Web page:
When these rules, which plaintiff testified he knew, are applied to the facts in this record, several problems confront plaintiff's contention that he was entitled to these payments as delayed compensation. With respect to the time for which plaintiff received pay at regular rates for "compensatory overtime used," the rules provide that employees must use accumulated overtime within three months after it was accrued, unless specific authorization has been made in advance by the Comptroller. Here, plaintiff claimed to be using overtime hours accumulated at least four years earlier, and no evidence was offered as to any authorization by the Comptroller. There were also problems relating to the cash compensation plaintiff received for overtime hours not worked during the period, which amounted to 34 hours in the September period and 13 1/2 hours in the October period. As prerequisites to allowing cash compensation for overtime, the rules require the authorization of the department head, the showing that emergency circumstances and heavy workload prevent the granting of compensatory time off, and the availability of budgeted funds. Plaintiff testified that while his immediate supervisor, Mr. Stromback, had authorized the payment for overtime in cash, he did not know whether or not Stromback had received authority from the department head. (Plaintiff later testified that Stromback told him the department head had authorized the cash payment.) Plaintiff's only other witness, Robert J. Karr, who was also a timekeeper and who was responsible for the payroll upon which plaintiff was listed, testified that the authority for those payments came only from Stromback, as far as he knew. We note that the department head, who was still employed by the City at the time of the hearing, was not called to testify. Furthermore, there was no showing that the work load was so heavy that it was impossible to grant the plaintiff time off for his accumulated hours of overtime. Finally, there was no evidence of the availability of budgeted funds for payment of overtime, either at the time the hours were worked or at the time of the payments.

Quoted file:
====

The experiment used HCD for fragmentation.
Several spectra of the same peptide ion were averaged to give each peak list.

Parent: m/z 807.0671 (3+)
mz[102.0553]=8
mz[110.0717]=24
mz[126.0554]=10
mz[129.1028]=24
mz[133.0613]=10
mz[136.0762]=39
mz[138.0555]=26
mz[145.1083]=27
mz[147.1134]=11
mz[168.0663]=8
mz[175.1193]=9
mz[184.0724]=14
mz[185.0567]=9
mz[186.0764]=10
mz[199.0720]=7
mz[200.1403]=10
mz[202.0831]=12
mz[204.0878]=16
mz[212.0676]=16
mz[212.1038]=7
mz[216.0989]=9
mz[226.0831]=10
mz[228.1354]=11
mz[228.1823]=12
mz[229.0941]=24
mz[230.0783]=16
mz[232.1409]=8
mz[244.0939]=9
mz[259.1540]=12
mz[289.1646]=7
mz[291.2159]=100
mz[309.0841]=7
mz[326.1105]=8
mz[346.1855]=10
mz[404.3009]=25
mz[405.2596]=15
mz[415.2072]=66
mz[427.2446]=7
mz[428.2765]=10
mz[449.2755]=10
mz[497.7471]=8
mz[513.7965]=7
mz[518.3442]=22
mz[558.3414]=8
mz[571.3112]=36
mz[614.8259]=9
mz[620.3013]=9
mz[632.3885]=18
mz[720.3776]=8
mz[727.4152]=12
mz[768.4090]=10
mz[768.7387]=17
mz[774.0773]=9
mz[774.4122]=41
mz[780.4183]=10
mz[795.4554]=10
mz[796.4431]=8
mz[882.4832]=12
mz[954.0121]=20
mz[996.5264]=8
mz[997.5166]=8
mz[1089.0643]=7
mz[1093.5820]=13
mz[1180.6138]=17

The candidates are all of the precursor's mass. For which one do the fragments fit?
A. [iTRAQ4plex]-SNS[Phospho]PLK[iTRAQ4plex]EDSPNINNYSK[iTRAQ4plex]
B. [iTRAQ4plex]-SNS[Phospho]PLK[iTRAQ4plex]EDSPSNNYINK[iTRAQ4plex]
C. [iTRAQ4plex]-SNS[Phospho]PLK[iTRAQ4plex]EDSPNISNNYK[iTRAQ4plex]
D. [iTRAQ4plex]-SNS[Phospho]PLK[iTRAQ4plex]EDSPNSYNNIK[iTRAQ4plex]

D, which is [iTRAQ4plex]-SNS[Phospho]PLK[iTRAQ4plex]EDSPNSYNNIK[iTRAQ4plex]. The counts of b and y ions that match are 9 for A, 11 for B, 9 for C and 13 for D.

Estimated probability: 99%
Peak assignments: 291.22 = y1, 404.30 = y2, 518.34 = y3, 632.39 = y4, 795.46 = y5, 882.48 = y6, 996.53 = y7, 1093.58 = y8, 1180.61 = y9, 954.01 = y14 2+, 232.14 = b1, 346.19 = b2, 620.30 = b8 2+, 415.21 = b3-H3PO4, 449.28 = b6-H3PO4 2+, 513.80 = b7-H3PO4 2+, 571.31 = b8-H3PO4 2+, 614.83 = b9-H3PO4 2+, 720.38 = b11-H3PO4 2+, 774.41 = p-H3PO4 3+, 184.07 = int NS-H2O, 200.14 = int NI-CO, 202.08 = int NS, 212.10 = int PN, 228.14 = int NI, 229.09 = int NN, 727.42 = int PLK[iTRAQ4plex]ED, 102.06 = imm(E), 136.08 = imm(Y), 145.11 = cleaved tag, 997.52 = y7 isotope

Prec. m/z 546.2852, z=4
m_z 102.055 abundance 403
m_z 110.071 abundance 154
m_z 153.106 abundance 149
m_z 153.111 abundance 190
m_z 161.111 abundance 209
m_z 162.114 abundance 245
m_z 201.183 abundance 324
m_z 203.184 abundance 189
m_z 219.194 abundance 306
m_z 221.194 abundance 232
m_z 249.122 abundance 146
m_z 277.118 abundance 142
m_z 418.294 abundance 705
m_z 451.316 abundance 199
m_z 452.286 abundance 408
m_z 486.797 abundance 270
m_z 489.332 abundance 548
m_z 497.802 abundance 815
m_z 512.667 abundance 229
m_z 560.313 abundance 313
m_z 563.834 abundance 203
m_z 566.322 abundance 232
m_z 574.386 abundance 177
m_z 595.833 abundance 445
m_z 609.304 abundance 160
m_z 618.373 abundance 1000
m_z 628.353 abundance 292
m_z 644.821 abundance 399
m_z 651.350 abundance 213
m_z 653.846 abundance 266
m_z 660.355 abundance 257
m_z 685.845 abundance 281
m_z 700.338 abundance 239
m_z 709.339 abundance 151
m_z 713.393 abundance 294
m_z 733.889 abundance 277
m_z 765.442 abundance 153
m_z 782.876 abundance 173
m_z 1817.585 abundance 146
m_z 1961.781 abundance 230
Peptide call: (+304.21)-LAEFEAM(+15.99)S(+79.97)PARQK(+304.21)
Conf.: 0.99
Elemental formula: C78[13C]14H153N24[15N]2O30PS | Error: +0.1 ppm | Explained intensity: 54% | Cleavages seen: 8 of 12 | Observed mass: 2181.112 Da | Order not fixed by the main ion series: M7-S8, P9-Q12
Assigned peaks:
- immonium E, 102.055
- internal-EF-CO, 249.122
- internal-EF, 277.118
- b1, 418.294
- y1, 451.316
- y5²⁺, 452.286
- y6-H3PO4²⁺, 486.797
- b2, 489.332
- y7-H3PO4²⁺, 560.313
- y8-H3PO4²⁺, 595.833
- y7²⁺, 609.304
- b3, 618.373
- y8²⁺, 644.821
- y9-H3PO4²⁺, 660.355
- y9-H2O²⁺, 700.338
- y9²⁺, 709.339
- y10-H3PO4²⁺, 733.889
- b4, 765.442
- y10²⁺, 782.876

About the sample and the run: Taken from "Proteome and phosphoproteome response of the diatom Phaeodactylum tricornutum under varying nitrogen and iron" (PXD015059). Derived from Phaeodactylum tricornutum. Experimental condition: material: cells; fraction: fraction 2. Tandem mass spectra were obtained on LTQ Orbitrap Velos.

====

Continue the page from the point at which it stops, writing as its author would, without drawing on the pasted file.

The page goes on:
[1-3] In suits brought under the Administrative Review Act, the findings and conclusions of the administrative agency on questions of fact are prima facie true and correct. Ill Rev Stats, ch 110, § 274 (1963). The Circuit Court can set aside those findings only where the findings are against the manifest weight of the evidence. Bruno v. Civil Service Commission, 38 Ill. App.2d 100, 186 N.E.2d 108. Where the commission's finding is supported by ample evidence and is not contrary to the manifest weight of the evidence, the fact that the court, if it had been hearing the case originally, would have from the evidence reached a conclusion different from that reached by the commission is immaterial. Adamek v. Civil Service Commission, 17 Ill. App.2d 11, 149 N.E.2d 466.
After a careful review of the record in this case, we conclude that there was substantial evidence, as discussed above, to support the Commission's findings that plaintiff was issued payroll checks in excess of the amount due him, and that he knew or should have known he was not entitled to such overpayments. These findings were not contrary to the manifest weight of the evidence, and the Circuit Court erred in finding otherwise.
The judgment of the Circuit Court of Cook County is therefore reversed, and the findings and decision of the Civil Service Commission ...